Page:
Children's Voice September/October 2007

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Tell a Foster Youth Heading to College You Care

Leaving high school and starting college or trade school is often a tough emotional transition for young people. When life in the dorm gets lonely, phone calls home to friends and family can be a source of comfort. Kids in foster care, unfortunately, don't always have someone to call and can end up feeling more alone than ever.

Sponsoring a care package through the Orphan Foundation of America's (OFA) Care Package Program is one way to help. The packages, accompanied by a handwritten note, contain necessities and small luxuries, including backpacks, computer software, back-to-school supplies, cookies, and snacks.

Each year, more than 25,000 youth age out of foster care. Last year, OFA sent 7,500 packages to youth in care in all 50 states.

Individuals, community groups, or companies can participate. For more information about the program, visit www.orphan.org, call 571/203-0270, or e-mail aja@orphan.org.

2005's Sobering Statistics

Child Maltreatment 2005, a compendium of data collected through the National Child Abuse and Neglect Data System and released by the U.S. Department of Health and Human Services, indicates 899,000 children were abused and neglected in federal fiscal year 2005, and 1,460 died as a result.

The figure represents a victimization rate of 12.1 per 1,000 children, a slightly higher rate compared with the numbers reported in 2004, due to the inclusion of data from Alaska and Puerto Rico. The rate of victimization and the numbers of victims had been on the decline during the prior five years.

Allegations of child maltreatment numbered 3.3 million in 2005, and approximately 25% of reports involved substantiated claims of abuse. The rate of investigation increased from 47.8 per 1,000 children in 2004, to 48.3 in 2005. Sixty percent of children who were substantiated as abused and neglected received services.

Of the children who were abused and neglected in 2005, 62.8% experienced neglect, 16.6% were physically abused, and 9.3% were sexually abused. A little over half were age 7 or younger.

Guardianship Plans Needed for Children of HIV-Positive Parents

Few HIV-positive parents who are unmarried have made legal arrangements regarding the care of their children in their absence, according to a study by RAND, a nonprofit research organization.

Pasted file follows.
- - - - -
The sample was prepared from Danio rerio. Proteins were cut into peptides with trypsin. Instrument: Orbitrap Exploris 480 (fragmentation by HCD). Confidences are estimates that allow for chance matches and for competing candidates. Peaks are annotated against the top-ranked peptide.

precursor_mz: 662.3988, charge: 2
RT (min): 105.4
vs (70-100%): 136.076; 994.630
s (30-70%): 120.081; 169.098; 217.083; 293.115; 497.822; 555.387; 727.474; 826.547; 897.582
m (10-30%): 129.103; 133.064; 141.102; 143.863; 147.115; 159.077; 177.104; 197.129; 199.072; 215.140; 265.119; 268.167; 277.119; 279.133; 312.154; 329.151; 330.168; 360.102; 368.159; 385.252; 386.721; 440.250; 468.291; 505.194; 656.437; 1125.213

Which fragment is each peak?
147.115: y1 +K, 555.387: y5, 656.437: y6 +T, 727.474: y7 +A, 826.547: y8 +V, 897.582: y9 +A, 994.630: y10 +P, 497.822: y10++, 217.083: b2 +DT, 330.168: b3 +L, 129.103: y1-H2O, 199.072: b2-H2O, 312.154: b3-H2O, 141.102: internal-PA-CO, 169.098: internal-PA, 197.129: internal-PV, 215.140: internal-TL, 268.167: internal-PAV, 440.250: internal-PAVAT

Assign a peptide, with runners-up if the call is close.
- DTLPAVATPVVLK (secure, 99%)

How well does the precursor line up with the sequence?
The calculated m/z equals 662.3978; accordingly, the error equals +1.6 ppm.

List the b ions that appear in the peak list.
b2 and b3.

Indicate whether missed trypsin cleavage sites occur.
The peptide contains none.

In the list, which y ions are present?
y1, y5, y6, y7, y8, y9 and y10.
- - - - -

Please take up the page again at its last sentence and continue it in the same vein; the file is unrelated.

Out of 222 people with a total of 391 children, only 28% had prepared legal documentation of their guardianship choice, the study found. Of the others, 12% had not identified a guardian for their children, 6% had identified a guardian but hadn't discussed their preference with the guardian, and 53% percent said the guardian had agreed to be the guardian.

The study also found that the HIV-infected parents who were in poor health or who didn't live with other adults were more likely to have guardianship plans. The age of their children had no effect on the degree to which guardianship arrangements were completed.

Having a legal guardian in place is important for children of parents with HIV and AIDS. When a parent dies, a guardianship plan can lessen trauma for the children because it reduces the possibility of sibling separation or spending time in foster care. Though many parents assume the legal system will place children with relatives, or whoever has agreed to be the guardian, there are no guarantees without legal documentation.

"Ideally, we hope our findings will make physicians, especially pediatricians treating children who have HIV-positive parents, more aware of the guardianship issue and more likely to talk to parents about the importance of making formal arrangements," says Burton Cowgill, the study's lead author.

Study Gauges Benefits of Volunteering for Disadvantaged Youth

A federal study, Leveling the Path to Participation: Volunteering and Civic Engagement Among Youth from Disadvantaged Circumstances, has found that 43% of youth from disadvantaged circumstances volunteer, compared with 59% of other youth.

The study, conducted by the Corporation for National and Community Service, shows that teens from low-income backgrounds who do volunteer reap positive benefits: They are more likely to believe they can make a difference in their communities, engage in political conversation, and aspire to attend college.